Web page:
Importance: Person-centered care planning is critical to ensuring that adults with functional limitations and chronic illnesses receive care that helps them live as independently as possible. These proposed new measures, developed with support from CMS and in partnership with Mathematica Policy Research, will encourage transparency and accountability for organizations providing LTSS, including Medicaid plans and community-based organizations.

Proposed Changes to Existing Measures

Controlling High Blood Pressure: NCQA proposes changing the blood pressure target to <140/90 mm Hg for all patients 18–85 years of age with hypertension. This target is appropriate and feasible for use in performance measurement.

NCQA also proposes structural changes to improve the collection and usability of the measure: remove the requirement for medical record confirmation to identify the eligible population, allow selected telehealth modalities and remote monitoring device readings that are transmitted directly to providers.

Importance: The change to a target threshold of <140/90 mmHg for all patients in the measure is based on review of newly released clinical guidelines and feedback from our Cardiovascular, Diabetes and Geriatric Measurement Advisory Panels.

Follow-Up After Emergency Department Visit for Mental Illness: NCQA proposes to add a principal diagnosis of intentional self-harm to the measure.

Importance: NCQA received feedback that individuals with mental illness who go to the ED with intentional self-harm injuries or poisoning are likely to receive a principal diagnosis for the injury or poisoning and a secondary diagnosis for the mental illness condition. For this reason, stakeholders recommend the measure be amended to include individuals with a principal injury or poisoning diagnosis related to intentional self-harm.

Plan All-Cause Readmissions: Given the extent of changes and use of the measure in external programs, NCQA proposes these changes for HEDIS 2020:

  • Include observation stays in the measure numerator and denominator.
  • Classify high-frequency hospital utilizers as outliers, remove them from calculation of the risk-adjusted readmissions rate and report a rate of outliers among the plan population.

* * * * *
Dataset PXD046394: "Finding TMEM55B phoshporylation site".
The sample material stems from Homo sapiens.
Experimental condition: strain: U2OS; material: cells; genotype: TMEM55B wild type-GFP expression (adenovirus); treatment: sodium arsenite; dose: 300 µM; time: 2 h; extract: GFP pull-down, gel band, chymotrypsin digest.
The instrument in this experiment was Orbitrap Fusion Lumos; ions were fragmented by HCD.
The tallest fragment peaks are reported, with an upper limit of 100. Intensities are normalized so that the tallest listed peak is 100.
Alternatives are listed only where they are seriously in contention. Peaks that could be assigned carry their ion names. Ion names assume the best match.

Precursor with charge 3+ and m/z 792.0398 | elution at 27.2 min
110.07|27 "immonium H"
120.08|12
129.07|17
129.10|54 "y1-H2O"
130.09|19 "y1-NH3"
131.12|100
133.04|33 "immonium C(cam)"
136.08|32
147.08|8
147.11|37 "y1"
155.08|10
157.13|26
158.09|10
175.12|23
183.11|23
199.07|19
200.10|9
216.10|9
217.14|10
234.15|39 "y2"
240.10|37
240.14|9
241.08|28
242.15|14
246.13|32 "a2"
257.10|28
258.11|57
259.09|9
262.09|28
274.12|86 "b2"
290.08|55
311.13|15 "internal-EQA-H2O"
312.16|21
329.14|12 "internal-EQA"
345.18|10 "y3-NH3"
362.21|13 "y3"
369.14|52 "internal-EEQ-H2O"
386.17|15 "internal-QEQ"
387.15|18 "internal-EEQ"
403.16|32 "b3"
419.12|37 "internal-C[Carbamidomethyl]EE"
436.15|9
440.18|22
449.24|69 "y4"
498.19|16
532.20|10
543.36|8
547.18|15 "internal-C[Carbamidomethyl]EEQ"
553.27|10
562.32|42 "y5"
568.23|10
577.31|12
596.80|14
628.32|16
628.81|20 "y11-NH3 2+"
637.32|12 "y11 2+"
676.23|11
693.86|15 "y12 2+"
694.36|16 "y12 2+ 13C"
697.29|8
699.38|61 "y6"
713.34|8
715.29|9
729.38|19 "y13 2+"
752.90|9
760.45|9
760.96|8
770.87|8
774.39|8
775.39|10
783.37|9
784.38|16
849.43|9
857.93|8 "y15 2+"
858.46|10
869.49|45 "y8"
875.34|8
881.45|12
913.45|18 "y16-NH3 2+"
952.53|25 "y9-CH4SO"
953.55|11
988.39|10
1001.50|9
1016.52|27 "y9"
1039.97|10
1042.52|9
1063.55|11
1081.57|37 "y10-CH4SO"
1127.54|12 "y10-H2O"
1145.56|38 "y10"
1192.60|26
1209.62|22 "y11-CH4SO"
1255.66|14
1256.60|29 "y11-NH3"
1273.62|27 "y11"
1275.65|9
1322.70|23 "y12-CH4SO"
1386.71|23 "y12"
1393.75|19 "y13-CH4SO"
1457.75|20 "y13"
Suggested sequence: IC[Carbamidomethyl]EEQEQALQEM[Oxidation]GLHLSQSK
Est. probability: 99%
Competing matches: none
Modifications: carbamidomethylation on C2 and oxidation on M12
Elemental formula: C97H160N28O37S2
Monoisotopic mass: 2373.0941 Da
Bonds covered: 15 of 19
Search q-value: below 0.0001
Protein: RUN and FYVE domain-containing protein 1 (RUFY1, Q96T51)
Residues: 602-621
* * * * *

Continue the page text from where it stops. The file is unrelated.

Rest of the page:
• Discontinue reporting the rate of readmissions among high-frequency hospital utilizers in the Medicaid product line.
  • Introduce reporting of a separate rate of readmissions among index stays discharged to skilled nursing care in the Medicare product line.

In addition, NCQA seeks comment on the advantages and disadvantages of transitioning to a population-based denominator and of maintaining an event-based denominator.

Importance: These changes improve the quality signal of the measure. The inclusion of observation stays mitigates unmerited differences in utilization across health plans and reporting a rate of high-frequency hospital utilizers among a plan population is a more meaningful metric than a readmission rate driven by a population defined by frequent hospitalization. A separate readmission rate among the population discharged to SNF highlights the frequent rehospitalization currently masked by the overall measure rate and provides consumers information on quality of SNF care across plans.

CAHPS Health Plan Survey 5.0H:NCQA seeks feedback on ways to shorten and update the HEDIS Health Plan CAHPS (CAHPS 5.0H) survey to reflect current topics of interest to stakeholders. NCQA is working closely with the AHRQ CAHPS Consortium on possible changes to the CAHPS survey.

Importance: NCQA is committed to including the patient voice in its evaluation of health plan quality.

Cross-Cutting Topics

Exclusions for Advanced Illness:NCQA proposes to exclude members with advanced illness from 11 HEDIS measures that address prevention, screening and disease management.  

Importance: Quality measures designed and intended for the general adult population may not be clinically appropriate, relevant or in line with goals of care for patients with advanced illness and frailty. These exclusions will help focus measures on the intended target population: individuals who are most likely to benefit from the specified services.

Telehealth: NCQA recommends including telehealth in selected HEDIS physical health measures. Recommendations are based on evidence and stakeholder feedback.

Importance: NCQA conducted a review of evidence to determine if telehealth services are appropriate, effective and feasible for use in HEDIS physical health measures. Evidence supports the use of telephone, video conferencing or asynchronous modalities in these physical health measures.

Guideline Update

General Guideline 2: Product-Specific Reportingand General Guideline 19: Self-Insured Members:As coverage contracts evolve, NCQA recommends clarifying the definition of “self-insured/administrative services only.”

Importance: NCQA is addressing changes in the market in health plan definitions and administrative services only (ASO) contracts.

 How to Participate in Public Comment

To read and comment on the proposed changes, visit The public comment period begins at 9:00 AM (ET) on February 13 and ends at 11:59 PM (ET) on March 13. NCQA will review input from public comment and will publish new and updated measures and guidelines in HEDIS.